Help Selecting from Available Mtn. Dulcimer Hourglass Plans

Dumor3D
Dumor3D
@dumor3d
2 weeks ago
8 posts

Hi Ken. OK, so RTFM!!! (read the friendly manual) That is a great short composition covering a gambit of information. Well done sir! Thanks for I assume reposting that. I'm sure I will refer back to it. There were a lot of answers to questions I had and answers to questions I haven't thought to ask myself yet. One answer to a question in my head was if a strum stick was considered a dulcimer. It looks like it sort of is. I just took mine apart yesterday to begin the final finishing process. It's just tung oil but needs several more coats. I wanted to post a picture in the forum somewhere but didn't know if that would be appropriate as I suppose it isn't really a 'Mountain Dulcimer'.

Basically, you folks are all great! This forum seems to be kind and positive. This is refreshing these days. ;)

Ken Hulme
Ken Hulme
@ken-hulme
3 weeks ago
1,830 posts

Many possum boards have some way to hold the dulcimer in place -- elastic, cord, wooden toggles, etc.  But if you're playing "right" -- not thrashing all over the place and not digging the tip of the pick 'way down between the strings, then you don't normally need a hold down.

Do you not have a copy of my article "I Just Got A Dulcimer, Now What?". ??  It's an illustrated glossary of many of these dulcimer terms, so we all use the same jargon, plus answers to many beginner questions about tuning, playing, care and feeding of the dulcimer.   Here:

pdf
I Just Got A.pdf  •  1MB

Dumor3D
Dumor3D
@dumor3d
3 weeks ago
8 posts

Knee-OO-Fight.... yup, I'm obviously a neophyte. So that's what they call a Galax back. I do like that idea. I guess the trade off is a bit more weight. So then I had to Google "possum board" to find out what that was. Yes, I'm learning. The possum board looks like a good option to at times reduce weight, but I think I would want to try to create some type of fastening method so that if played in a lap, the chances of bits going in opposite directions would be reduced.

Thanks folks. You are learning me.

Ken Hulme
Ken Hulme
@ken-hulme
3 weeks ago
1,830 posts

The double back is a great idea if you want more volume without being "electronified".  But then 3 little feet and a "possum board" plank will do the same thing with much less effort.  If it were me, I'd start with a simple build with feet.  That way you can get real world experience with the effect that a double back will give you.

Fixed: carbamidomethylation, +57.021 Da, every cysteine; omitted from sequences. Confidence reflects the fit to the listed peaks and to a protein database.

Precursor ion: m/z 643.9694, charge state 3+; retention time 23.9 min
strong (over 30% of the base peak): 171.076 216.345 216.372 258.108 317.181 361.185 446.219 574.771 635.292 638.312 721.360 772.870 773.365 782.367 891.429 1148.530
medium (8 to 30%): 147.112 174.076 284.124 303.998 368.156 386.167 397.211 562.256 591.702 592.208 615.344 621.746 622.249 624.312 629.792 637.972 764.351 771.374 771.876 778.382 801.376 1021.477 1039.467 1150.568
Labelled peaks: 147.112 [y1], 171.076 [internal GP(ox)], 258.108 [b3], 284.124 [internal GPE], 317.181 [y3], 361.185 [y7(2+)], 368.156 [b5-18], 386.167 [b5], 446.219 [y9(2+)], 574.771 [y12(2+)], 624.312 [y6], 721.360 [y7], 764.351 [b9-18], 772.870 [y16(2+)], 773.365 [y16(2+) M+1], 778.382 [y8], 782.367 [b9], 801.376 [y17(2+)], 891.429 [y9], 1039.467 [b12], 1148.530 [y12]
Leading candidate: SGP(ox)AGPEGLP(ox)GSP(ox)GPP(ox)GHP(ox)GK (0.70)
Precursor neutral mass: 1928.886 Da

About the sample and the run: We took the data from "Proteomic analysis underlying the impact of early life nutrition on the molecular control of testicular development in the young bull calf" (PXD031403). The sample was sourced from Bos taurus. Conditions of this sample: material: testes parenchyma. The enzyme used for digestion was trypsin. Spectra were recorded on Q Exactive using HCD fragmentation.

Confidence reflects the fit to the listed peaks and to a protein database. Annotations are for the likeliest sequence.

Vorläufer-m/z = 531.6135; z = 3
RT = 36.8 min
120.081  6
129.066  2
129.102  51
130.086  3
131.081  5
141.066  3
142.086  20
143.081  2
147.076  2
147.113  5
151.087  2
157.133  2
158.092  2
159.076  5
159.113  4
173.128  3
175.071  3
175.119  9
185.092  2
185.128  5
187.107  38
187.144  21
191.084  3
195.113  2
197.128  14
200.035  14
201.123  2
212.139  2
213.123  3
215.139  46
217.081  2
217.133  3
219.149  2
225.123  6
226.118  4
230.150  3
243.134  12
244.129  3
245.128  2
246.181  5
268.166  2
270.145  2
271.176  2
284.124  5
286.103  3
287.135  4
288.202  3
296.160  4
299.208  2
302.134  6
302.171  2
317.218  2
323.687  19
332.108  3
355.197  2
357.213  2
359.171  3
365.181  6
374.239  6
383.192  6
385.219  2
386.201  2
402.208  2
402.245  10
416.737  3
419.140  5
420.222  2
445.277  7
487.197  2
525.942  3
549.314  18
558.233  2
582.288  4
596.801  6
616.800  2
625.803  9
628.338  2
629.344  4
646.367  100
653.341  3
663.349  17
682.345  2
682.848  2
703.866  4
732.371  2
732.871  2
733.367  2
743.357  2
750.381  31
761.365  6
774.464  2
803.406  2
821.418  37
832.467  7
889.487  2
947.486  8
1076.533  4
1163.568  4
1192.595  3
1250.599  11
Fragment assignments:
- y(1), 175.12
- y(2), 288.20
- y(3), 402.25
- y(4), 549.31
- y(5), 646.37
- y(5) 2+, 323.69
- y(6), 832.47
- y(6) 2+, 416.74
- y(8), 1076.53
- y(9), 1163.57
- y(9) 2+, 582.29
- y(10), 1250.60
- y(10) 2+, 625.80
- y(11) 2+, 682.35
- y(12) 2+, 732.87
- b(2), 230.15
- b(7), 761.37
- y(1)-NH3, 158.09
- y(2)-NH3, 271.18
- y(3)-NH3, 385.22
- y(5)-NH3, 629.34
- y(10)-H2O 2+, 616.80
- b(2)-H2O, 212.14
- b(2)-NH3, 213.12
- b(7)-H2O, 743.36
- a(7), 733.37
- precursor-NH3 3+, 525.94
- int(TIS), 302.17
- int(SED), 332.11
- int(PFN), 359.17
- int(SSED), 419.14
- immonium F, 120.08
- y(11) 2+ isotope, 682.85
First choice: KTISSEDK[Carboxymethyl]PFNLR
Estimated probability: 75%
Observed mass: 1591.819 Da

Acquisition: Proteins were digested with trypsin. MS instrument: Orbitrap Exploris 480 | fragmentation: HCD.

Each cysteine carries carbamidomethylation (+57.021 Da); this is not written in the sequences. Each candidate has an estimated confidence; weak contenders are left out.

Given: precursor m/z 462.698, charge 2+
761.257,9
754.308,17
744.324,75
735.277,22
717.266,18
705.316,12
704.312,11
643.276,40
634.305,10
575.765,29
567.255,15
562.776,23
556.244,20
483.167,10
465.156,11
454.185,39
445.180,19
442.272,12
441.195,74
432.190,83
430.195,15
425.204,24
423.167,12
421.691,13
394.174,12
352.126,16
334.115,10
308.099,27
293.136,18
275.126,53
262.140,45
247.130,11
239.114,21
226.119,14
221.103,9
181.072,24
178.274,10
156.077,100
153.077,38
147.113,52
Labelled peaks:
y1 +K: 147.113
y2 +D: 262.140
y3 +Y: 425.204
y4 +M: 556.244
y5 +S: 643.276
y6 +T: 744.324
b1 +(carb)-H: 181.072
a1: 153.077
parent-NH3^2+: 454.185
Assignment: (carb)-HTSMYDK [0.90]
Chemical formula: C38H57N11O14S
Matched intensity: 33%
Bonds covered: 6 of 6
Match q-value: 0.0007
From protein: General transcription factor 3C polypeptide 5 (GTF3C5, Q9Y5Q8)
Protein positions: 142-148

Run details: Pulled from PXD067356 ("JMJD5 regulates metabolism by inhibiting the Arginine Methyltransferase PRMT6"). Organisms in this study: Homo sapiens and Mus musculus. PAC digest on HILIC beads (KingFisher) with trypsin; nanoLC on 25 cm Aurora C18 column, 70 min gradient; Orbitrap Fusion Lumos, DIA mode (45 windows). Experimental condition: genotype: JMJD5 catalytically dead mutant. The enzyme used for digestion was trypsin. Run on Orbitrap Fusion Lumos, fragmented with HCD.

John C. Knopf
John C. Knopf
@john-c-knopf
3 weeks ago
239 posts

Those slots are actually the space between two backs.  Galax dulcimers have this feature.  You glue small spacer blocks around the edges of the "real" back, and glue another back over those.  It helps the real back to vibrate more freely during play. Your lap won't dampen the sound so much.  "Possum boards" work about the same way.

Dumor3D
Dumor3D
@dumor3d
3 weeks ago
8 posts

I now also have the Elderly plans. :) I am still studying over all of them and seeing bits from each that I really like. I think I'll wind up with my own plan by the time I'm ready to build 'my' dulcimer.

I do have another question:

I've seen I believe Folkcraft dulcimers which have at the bottom/back a series of slots running around the perimeter. I'm assuming these are a substitute for feet is you play it on a table? So, when they do this is there a double back? One above those slots and one below those slots? Or does that just hang down, which seems like it would sort of cut into your legs? Or maybe the purpose of the slots is completely different and I'm just a ignorant noob. :)

Dumor3D
Dumor3D
@dumor3d
one month ago
8 posts

So far I've ordered the Folkcraft and Don's Plans plans. Don's Plans was easy and I placed an order with Folkcraft for some other things and now I'm also making a cane/stick dulcimer for my 91 year old dad for Christmas. He's a ham and this is perfect. He can play a violin and mandolin so this should be easy to play/show-off. :)

I looked at the Woodcraft magazine or how to buy it and found I would need to do I think it was a 1 year subscription to all the online magazines. I'm sure they are worth it but I have too much to read already.

Ken, thanks for especially the word on "can't muck up the sound". That has been my worst worry. I was wondering about that. Enough said... And thanks for the sound hole area. My plan for those should be spot on... more towards 3 sq. in.

I did cut the side pieces oversize. I think I did 2 3/8ths. I figured I could cut them down but from the advice in here, I think I'll leave them as they are for a deeper sound.

I guess I'm getting off topic a bit. I'll refrain and most likely post under a new subject line as to my build... oh... I guess builds as the progress. I am thinking the stick/cane dulcimer will be a good trial run for fretting and such.

Ken Hulme
Ken Hulme
@ken-hulme
one month ago
1,830 posts

Pick up a plan or two and use the bits you like from each.  You're not going to muck up the sound -- that's really hard to do.  You can always go to our Building Group here or the main Building Discussion and we'll help you as we've helped talk others through their builds.  LOTS of experience here.